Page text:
Halloween is quickly approaching, and at St. Michael’s Companion Animal Hospital, we want to make sure this holiday is safe and enjoyable for your pet. Here are a few quick tips to help you keep your pets safe during Halloween.
1. Don’t let your pet Trick you into Treating them.
One of the best parts of Halloween is all of the delicious treats and candies we get to enjoy. Unfortunately, not all of these are safe for our pet friends. Here is a short list of common Halloween treats that are poisonous to dogs and cats:
- Chocolate: All chocolate is toxic to dogs, but especially dark and baking chocolates. Theobromine, a component of chocolate is processed very slowly in dogs, allowing it to quickly build up to toxic levels. Symptoms of chocolate ingestion can include hyperactivity, muscle tremor, seizures, an irregular heartbeat, and internal bleeding.
- Xylitol: A sugar substitute, xylitol is often found in sugar-free candies. While safe for human consumption, in dogs, even a very small amount can be extremely toxic. Xylitol can cause hypoglycemia (low blood sugar), seizures, liver failure, and/or even death in dogs.
- Candy wrappers: While candy wrappers aren’t technically a food, dogs very commonly ingest wrappers while trying to get to the delicious treats that these wrappers contain. Often, these wrappers can cause intestinal damage or blockage and may require surgical intervention to remove.
- Store your candy bowl in a safe, or elevated place that your pet can’t reach.
- Remind children that candy can be dangerous for animals.
- Have St. Michael’s Companion Animal Hospital’s (970-330-9400), local emergency clinics, and the ASPCA Poison Control Center’s phone number (888-426-4435) readily available.
2. Costumes – Photo worthy, but occasionally dangerous.
Who doesn’t like seeing a Dachshund dressed up as a hot dog or a Golden Retriever disguised as Goldilocks. While costumes can create the perfect pet photo, spend time ensuring your pet's costume is safe:
- Choking hazards: Many pets will oblige wearing a costume under your direct supervision, but what happens when you’re not looking? Ensure there are no buttons, bells, or other choking hazards on your pet costume that could be dangerous. If there are, remove them before your pet can, or choose another costume.
- Functional: Ensure your pet's costume allows your pet to breath, drink, eat, see, bark, meow, and go to the bathroom.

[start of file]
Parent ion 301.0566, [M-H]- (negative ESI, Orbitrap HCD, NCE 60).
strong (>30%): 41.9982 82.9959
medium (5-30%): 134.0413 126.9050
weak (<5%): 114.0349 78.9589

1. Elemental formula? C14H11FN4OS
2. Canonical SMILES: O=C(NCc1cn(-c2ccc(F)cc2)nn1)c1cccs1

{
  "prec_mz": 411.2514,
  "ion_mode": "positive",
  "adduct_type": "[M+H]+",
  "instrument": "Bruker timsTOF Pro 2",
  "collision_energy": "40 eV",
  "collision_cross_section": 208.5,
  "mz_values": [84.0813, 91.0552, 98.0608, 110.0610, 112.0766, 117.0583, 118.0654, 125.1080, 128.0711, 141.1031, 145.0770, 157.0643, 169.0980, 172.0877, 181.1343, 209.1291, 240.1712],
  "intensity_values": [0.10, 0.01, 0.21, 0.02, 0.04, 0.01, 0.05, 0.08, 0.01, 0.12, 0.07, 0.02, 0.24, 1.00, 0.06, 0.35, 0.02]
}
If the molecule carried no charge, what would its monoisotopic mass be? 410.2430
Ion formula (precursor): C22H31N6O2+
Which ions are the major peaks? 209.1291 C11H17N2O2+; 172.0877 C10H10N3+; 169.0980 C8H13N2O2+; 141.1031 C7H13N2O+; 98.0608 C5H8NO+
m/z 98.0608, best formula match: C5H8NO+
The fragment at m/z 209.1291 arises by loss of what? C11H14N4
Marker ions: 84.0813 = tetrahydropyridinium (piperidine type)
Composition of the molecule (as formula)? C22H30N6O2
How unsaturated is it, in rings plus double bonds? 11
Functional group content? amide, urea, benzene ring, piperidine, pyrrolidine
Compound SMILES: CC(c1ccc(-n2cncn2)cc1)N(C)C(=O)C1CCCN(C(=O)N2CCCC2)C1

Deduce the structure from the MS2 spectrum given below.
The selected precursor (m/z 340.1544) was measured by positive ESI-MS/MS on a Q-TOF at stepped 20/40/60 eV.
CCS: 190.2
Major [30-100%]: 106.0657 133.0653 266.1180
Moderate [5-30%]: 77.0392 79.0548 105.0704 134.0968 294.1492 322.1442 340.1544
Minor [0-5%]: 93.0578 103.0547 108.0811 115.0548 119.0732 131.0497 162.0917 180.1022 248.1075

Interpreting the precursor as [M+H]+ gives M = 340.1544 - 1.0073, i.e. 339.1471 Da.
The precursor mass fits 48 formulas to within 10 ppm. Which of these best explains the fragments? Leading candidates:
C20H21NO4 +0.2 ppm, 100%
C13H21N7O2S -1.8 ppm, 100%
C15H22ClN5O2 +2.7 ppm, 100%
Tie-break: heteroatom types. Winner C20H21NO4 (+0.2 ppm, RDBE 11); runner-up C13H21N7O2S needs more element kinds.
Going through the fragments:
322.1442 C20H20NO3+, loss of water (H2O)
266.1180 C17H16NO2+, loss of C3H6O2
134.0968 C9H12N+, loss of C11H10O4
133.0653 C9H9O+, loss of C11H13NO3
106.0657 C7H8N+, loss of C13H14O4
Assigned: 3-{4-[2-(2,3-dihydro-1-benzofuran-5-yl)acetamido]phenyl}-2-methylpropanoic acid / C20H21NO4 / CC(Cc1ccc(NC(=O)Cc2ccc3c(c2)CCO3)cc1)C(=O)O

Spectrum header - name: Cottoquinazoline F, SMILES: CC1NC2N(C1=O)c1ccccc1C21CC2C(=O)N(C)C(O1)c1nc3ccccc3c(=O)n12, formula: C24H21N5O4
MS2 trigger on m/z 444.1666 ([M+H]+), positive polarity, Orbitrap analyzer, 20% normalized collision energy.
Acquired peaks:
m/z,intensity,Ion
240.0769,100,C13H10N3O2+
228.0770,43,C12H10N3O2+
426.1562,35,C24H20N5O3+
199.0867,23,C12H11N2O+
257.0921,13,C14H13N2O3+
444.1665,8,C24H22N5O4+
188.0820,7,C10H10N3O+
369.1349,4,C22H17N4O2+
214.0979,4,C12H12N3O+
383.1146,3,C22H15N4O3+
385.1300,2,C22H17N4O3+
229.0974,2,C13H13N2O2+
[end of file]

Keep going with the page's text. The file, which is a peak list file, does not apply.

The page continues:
- Only keep your pet's costume on under your direct supervision.
- If your pet seems stressed, remove the costume and give them a break.
- A bandana or your pets “birthday suit” are great, safe alternatives for your pet.
3. Stress – prevention can be your pet’s favorite treat
With the constant ringing of the doorbell and strangers dressed in scary costumes, Halloween can be a very spooky and stressful time for pets. Here are a few quick suggestions on how to limit stress in your pet:
- Exercise: Before all of the festivities start, take your pet on a long walk or play fetch with them. Decreasing energy can help your pet manage stress.
- Toys and Treats: Safe treats such as a Kong toy filled with peanut butter, or your pet’s favorite toy, can help occupy and distract them from stressful situations.
- Inside and Away from the Front Door: Keep your pets away from all of the Halloween action. Keeping your pet in a safe room or a crate during the Halloween fun can help them stay safe and away from the scary noises.
- Allow your dog or cat to take the night off, even the friendliest of pets can react unpredictably when confronted by someone in a scary costume, or a child holding a bag of tasty treats. It is always better to err on the side of caution on this hallowed night.
4. Disguise your identity, but not your pets.
Halloween is, unfortunately, a popular time for pets to get loose and run away. Cats and dogs love to sneak out the front door if given the opportunity. Ensure that if yours does, they are easily identifiable, with these quick recommendations.
- Dog tags: Take a quick moment to ensure that your pet’s identification tags are still attached. If they aren’t, run to your local pet store and have a new one made. If they are, it’s never a bad idea to verify that the information on them is correct and still legible.
- Cat tags: Indoor only cat? Consider placing the phrase “If I am outside, I am lost” on your cat's tag.
- Microchips: Over the years we have seen many animals returned to there home via microchips, however, this is only possible if the information on them is up to date. Take a minute to ensure your pet’s microchip information is accurate. If your pet is not microchipped, call SMCAH today and we would be happy to discuss microchipping your pet with you. If you are unsure if your pet is or not, swing by at any business hour and we would be happy to quickly scan your pet for you.
- While it is preferred that you leave your pet at home on Halloween if you do plan to take them with you, make sure they are leashed at all times.
- Place a bell or light on your dog or cats collar. If they do sneak out the front door, or get off their leash, this increases your odds of being able to find them.
We hope this will help in keeping Halloween enjoyable for you and safe for your pets. If you have any questions about your pet’s safety, medical concerns, or would like to talk about your pet’s health, give us a call at (970-330-9400).
HAPPY HALLOWEEN! 🎃